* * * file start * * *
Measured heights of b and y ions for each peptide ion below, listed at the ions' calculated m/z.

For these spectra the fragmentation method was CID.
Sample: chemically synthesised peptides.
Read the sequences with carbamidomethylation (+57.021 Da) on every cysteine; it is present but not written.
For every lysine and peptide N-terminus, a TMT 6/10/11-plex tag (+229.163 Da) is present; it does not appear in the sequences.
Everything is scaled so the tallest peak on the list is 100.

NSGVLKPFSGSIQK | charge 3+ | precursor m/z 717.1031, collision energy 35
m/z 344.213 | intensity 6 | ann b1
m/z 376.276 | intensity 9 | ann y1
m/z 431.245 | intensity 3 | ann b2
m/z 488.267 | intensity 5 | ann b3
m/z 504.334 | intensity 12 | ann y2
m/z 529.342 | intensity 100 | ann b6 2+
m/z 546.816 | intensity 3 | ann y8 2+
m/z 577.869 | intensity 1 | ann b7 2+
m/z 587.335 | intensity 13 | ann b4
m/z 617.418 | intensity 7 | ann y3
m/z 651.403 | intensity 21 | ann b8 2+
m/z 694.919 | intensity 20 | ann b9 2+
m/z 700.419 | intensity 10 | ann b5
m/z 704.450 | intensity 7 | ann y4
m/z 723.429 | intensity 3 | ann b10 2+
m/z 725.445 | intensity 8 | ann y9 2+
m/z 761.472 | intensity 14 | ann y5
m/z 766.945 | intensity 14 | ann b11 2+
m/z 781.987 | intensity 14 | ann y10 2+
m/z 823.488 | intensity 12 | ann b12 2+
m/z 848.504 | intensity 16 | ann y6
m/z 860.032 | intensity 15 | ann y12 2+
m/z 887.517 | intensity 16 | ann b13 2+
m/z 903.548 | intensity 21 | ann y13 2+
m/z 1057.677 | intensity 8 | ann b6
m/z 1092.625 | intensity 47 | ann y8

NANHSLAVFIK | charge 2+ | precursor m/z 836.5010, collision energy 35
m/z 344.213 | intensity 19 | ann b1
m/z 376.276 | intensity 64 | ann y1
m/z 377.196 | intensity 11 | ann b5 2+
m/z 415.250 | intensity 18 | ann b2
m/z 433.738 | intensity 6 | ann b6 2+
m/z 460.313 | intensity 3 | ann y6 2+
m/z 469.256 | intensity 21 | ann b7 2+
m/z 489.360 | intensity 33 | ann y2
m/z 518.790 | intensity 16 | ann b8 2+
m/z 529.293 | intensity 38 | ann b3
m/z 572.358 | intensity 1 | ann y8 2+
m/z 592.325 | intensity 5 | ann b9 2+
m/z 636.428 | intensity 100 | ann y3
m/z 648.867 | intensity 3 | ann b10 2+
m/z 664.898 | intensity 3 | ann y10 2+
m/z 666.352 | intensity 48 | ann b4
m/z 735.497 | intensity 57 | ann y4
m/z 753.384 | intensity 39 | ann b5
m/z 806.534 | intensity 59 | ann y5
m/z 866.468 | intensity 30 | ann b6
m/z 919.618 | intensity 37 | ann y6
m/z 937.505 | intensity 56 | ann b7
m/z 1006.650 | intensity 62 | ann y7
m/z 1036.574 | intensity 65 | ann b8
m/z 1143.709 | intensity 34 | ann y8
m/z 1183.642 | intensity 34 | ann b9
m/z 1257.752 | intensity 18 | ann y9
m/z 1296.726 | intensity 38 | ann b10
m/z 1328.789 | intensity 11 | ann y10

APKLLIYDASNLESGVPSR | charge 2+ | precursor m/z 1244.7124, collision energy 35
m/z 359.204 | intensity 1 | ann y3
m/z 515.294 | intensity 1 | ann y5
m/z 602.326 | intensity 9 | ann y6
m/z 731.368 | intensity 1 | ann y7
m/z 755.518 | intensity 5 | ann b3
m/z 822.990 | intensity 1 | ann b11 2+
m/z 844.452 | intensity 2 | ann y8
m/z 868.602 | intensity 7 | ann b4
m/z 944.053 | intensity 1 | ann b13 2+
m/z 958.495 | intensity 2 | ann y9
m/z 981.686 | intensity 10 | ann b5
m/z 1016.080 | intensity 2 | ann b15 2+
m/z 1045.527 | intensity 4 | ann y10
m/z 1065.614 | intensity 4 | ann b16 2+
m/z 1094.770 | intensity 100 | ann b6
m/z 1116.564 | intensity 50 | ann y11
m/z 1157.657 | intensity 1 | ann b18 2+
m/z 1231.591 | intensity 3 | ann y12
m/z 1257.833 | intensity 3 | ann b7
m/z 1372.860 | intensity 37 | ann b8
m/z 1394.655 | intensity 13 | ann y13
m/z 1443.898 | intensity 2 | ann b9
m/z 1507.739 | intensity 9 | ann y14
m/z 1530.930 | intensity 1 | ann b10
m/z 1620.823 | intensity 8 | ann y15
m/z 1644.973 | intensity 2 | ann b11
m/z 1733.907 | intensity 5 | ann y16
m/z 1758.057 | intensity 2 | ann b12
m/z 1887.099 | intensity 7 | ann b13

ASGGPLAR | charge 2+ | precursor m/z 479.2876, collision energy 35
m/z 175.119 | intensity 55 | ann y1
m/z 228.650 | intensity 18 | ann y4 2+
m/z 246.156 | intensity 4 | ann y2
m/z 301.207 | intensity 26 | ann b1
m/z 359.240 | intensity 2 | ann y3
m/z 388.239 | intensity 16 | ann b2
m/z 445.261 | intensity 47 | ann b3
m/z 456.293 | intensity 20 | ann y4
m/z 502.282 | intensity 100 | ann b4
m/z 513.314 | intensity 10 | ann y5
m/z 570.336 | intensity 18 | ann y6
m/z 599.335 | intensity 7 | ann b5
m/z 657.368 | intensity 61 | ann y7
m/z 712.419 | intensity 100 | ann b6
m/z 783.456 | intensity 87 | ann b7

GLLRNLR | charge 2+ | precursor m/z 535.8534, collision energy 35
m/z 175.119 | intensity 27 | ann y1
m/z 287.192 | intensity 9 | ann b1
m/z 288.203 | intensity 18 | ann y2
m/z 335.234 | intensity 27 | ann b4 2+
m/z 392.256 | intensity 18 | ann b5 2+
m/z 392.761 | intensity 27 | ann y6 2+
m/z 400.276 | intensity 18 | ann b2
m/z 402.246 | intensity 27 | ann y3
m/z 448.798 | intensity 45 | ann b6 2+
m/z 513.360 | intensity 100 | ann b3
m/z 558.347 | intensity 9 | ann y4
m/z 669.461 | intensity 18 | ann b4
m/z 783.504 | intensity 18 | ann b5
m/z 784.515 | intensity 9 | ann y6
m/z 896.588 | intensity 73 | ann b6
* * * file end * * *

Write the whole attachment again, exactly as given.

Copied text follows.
Measured heights of b and y ions for each peptide ion below, listed at the ions' calculated m/z.

For these spectra the fragmentation method was CID.
Sample: chemically synthesised peptides.
Read the sequences with carbamidomethylation (+57.021 Da) on every cysteine; it is present but not written.
For every lysine and peptide N-terminus, a TMT 6/10/11-plex tag (+229.163 Da) is present; it does not appear in the sequences.
Everything is scaled so the tallest peak on the list is 100.

NSGVLKPFSGSIQK | charge 3+ | precursor m/z 717.1031, collision energy 35
m/z 344.213 | intensity 6 | ann b1
m/z 376.276 | intensity 9 | ann y1
m/z 431.245 | intensity 3 | ann b2
m/z 488.267 | intensity 5 | ann b3
m/z 504.334 | intensity 12 | ann y2
m/z 529.342 | intensity 100 | ann b6 2+
m/z 546.816 | intensity 3 | ann y8 2+
m/z 577.869 | intensity 1 | ann b7 2+
m/z 587.335 | intensity 13 | ann b4
m/z 617.418 | intensity 7 | ann y3
m/z 651.403 | intensity 21 | ann b8 2+
m/z 694.919 | intensity 20 | ann b9 2+
m/z 700.419 | intensity 10 | ann b5
m/z 704.450 | intensity 7 | ann y4
m/z 723.429 | intensity 3 | ann b10 2+
m/z 725.445 | intensity 8 | ann y9 2+
m/z 761.472 | intensity 14 | ann y5
m/z 766.945 | intensity 14 | ann b11 2+
m/z 781.987 | intensity 14 | ann y10 2+
m/z 823.488 | intensity 12 | ann b12 2+
m/z 848.504 | intensity 16 | ann y6
m/z 860.032 | intensity 15 | ann y12 2+
m/z 887.517 | intensity 16 | ann b13 2+
m/z 903.548 | intensity 21 | ann y13 2+
m/z 1057.677 | intensity 8 | ann b6
m/z 1092.625 | intensity 47 | ann y8

NANHSLAVFIK | charge 2+ | precursor m/z 836.5010, collision energy 35
m/z 344.213 | intensity 19 | ann b1
m/z 376.276 | intensity 64 | ann y1
m/z 377.196 | intensity 11 | ann b5 2+
m/z 415.250 | intensity 18 | ann b2
m/z 433.738 | intensity 6 | ann b6 2+
m/z 460.313 | intensity 3 | ann y6 2+
m/z 469.256 | intensity 21 | ann b7 2+
m/z 489.360 | intensity 33 | ann y2
m/z 518.790 | intensity 16 | ann b8 2+
m/z 529.293 | intensity 38 | ann b3
m/z 572.358 | intensity 1 | ann y8 2+
m/z 592.325 | intensity 5 | ann b9 2+
m/z 636.428 | intensity 100 | ann y3
m/z 648.867 | intensity 3 | ann b10 2+
m/z 664.898 | intensity 3 | ann y10 2+
m/z 666.352 | intensity 48 | ann b4
m/z 735.497 | intensity 57 | ann y4
m/z 753.384 | intensity 39 | ann b5
m/z 806.534 | intensity 59 | ann y5
m/z 866.468 | intensity 30 | ann b6
m/z 919.618 | intensity 37 | ann y6
m/z 937.505 | intensity 56 | ann b7
m/z 1006.650 | intensity 62 | ann y7
m/z 1036.574 | intensity 65 | ann b8
m/z 1143.709 | intensity 34 | ann y8
m/z 1183.642 | intensity 34 | ann b9
m/z 1257.752 | intensity 18 | ann y9
m/z 1296.726 | intensity 38 | ann b10
m/z 1328.789 | intensity 11 | ann y10

APKLLIYDASNLESGVPSR | charge 2+ | precursor m/z 1244.7124, collision energy 35
m/z 359.204 | intensity 1 | ann y3
m/z 515.294 | intensity 1 | ann y5
m/z 602.326 | intensity 9 | ann y6
m/z 731.368 | intensity 1 | ann y7
m/z 755.518 | intensity 5 | ann b3
m/z 822.990 | intensity 1 | ann b11 2+
m/z 844.452 | intensity 2 | ann y8
m/z 868.602 | intensity 7 | ann b4
m/z 944.053 | intensity 1 | ann b13 2+
m/z 958.495 | intensity 2 | ann y9
m/z 981.686 | intensity 10 | ann b5
m/z 1016.080 | intensity 2 | ann b15 2+
m/z 1045.527 | intensity 4 | ann y10
m/z 1065.614 | intensity 4 | ann b16 2+
m/z 1094.770 | intensity 100 | ann b6
m/z 1116.564 | intensity 50 | ann y11
m/z 1157.657 | intensity 1 | ann b18 2+
m/z 1231.591 | intensity 3 | ann y12
m/z 1257.833 | intensity 3 | ann b7
m/z 1372.860 | intensity 37 | ann b8
m/z 1394.655 | intensity 13 | ann y13
m/z 1443.898 | intensity 2 | ann b9
m/z 1507.739 | intensity 9 | ann y14
m/z 1530.930 | intensity 1 | ann b10
m/z 1620.823 | intensity 8 | ann y15
m/z 1644.973 | intensity 2 | ann b11
m/z 1733.907 | intensity 5 | ann y16
m/z 1758.057 | intensity 2 | ann b12
m/z 1887.099 | intensity 7 | ann b13

ASGGPLAR | charge 2+ | precursor m/z 479.2876, collision energy 35
m/z 175.119 | intensity 55 | ann y1
m/z 228.650 | intensity 18 | ann y4 2+
m/z 246.156 | intensity 4 | ann y2
m/z 301.207 | intensity 26 | ann b1
m/z 359.240 | intensity 2 | ann y3
m/z 388.239 | intensity 16 | ann b2
m/z 445.261 | intensity 47 | ann b3
m/z 456.293 | intensity 20 | ann y4
m/z 502.282 | intensity 100 | ann b4
m/z 513.314 | intensity 10 | ann y5
m/z 570.336 | intensity 18 | ann y6
m/z 599.335 | intensity 7 | ann b5
m/z 657.368 | intensity 61 | ann y7
m/z 712.419 | intensity 100 | ann b6
m/z 783.456 | intensity 87 | ann b7

GLLRNLR | charge 2+ | precursor m/z 535.8534, collision energy 35
m/z 175.119 | intensity 27 | ann y1
m/z 287.192 | intensity 9 | ann b1
m/z 288.203 | intensity 18 | ann y2
m/z 335.234 | intensity 27 | ann b4 2+
m/z 392.256 | intensity 18 | ann b5 2+
m/z 392.761 | intensity 27 | ann y6 2+
m/z 400.276 | intensity 18 | ann b2
m/z 402.246 | intensity 27 | ann y3
m/z 448.798 | intensity 45 | ann b6 2+
m/z 513.360 | intensity 100 | ann b3
m/z 558.347 | intensity 9 | ann y4
m/z 669.461 | intensity 18 | ann b4
m/z 783.504 | intensity 18 | ann b5
m/z 784.515 | intensity 9 | ann y6
m/z 896.588 | intensity 73 | ann b6